Tokyo Stories from Curious Outsiders

010 : Uleshka in Yoyogi Park, Shibuya-ku
Born 1977 in Germany, Uleshka currently works as a writer, inspirer, motivator. She came to Japan on a spousal visa. Why Japan? veni-vidi-vici…! She digs the following Tokyo bits: dancing on tatami at home with her closest tokyo family, losing about anything and coming back finding it untouched in the exact spot, riding her bike, crazy music and performances, and the fact that when visiting parks at night alone as a woman she feels perfectly safe! She, however, is a touch miffed by old men starring at her with an open mouth particularly in summer, Japanese males who have no idea of what flirting could possibly be, hesitation and indecisiveness, labeling things kowai or bikkuri or taihen or muzukashii when they are actually only slightly unusual, and switching from heating to cooling inside the trains within one day. For more info on Uleshka you should send an email.

image: T. Oshima

“I could hardly make out anything apart from his glowing eyes...”

I had just finished teaching business English to salarymen in Yurakucho one evening when I noticed some beautiful flowers growing next to where I had parked my bike. Not quite knowing why, I picked one and started riding.

When I finally reached Yoyogi Park—always the best part of my ride home—I inhaled deeply, breathing in the cooler air as millions of negative ions [1] swirled about me. The park was empty, dark and peaceful. The silky breeze on my arms offered respite from the sticky summer heat, bringing a smile to my face.

Suddenly, I noticed this utterly beautiful music; a heavy, moody saxophone traveling through the trees. I stopped and listened for some time. I actually found myself crying out of pure gratitude for … everything—love, life, finding a way to somehow make it in Tokyo.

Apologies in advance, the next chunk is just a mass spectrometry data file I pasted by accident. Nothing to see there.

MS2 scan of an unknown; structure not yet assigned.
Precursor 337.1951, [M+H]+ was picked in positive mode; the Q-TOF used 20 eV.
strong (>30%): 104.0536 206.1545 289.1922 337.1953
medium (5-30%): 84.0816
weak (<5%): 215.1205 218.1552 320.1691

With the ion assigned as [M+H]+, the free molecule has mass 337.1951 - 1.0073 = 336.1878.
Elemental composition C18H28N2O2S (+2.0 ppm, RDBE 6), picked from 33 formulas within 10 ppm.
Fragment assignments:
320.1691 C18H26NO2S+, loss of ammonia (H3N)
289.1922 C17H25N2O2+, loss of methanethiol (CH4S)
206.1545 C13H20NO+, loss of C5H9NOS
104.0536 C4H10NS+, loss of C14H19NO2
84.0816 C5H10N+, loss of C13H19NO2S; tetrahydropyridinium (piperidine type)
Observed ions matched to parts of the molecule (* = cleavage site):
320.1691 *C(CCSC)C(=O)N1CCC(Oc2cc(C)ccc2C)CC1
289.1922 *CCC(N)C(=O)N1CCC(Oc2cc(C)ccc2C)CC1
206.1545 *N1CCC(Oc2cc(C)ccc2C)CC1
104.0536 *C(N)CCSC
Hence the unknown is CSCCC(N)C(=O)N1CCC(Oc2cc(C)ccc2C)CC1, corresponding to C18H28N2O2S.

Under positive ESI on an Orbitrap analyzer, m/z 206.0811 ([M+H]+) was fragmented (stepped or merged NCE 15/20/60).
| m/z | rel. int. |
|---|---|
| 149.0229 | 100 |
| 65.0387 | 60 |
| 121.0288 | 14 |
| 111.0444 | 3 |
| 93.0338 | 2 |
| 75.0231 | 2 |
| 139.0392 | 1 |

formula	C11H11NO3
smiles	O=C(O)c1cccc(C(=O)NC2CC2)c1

After listening to a few more songs, I decided to find this person who had just brought me so much joy. I walked toward the dark trees. The music grew louder, but still I couldn’t see anyone. I suddenly found myself standing right in front of him, and both of us let out a scream of surprise.

His skin was so dark that I could hardly make out anything apart from his glowing eyes and the saxophone. I apologized for sneaking up on him like that and thanked him for the music. I then handed him the flower I had been carrying and quickly walked away, wondering what he must have been thinking of me.

About four years later, while pushing my bike along a small road next to the same park and talking to some friends, I noticed my husband up ahead, talking to a black guy walking in the same direction. When I caught up with them, my husband asked us if we new each other. Puzzled, we both answered no.

My husband explained that he had noticed the man’s saxophone case and asked him if he sometimes played in the park [2]. He said he did.

“It’s you!” I screamed. “I gave you the flower years ago when I surprised you in the dark!” As soon as I had spoken, I realized how silly that must have sounded and how small the chances were that this guy had any clue as to what I was talking about.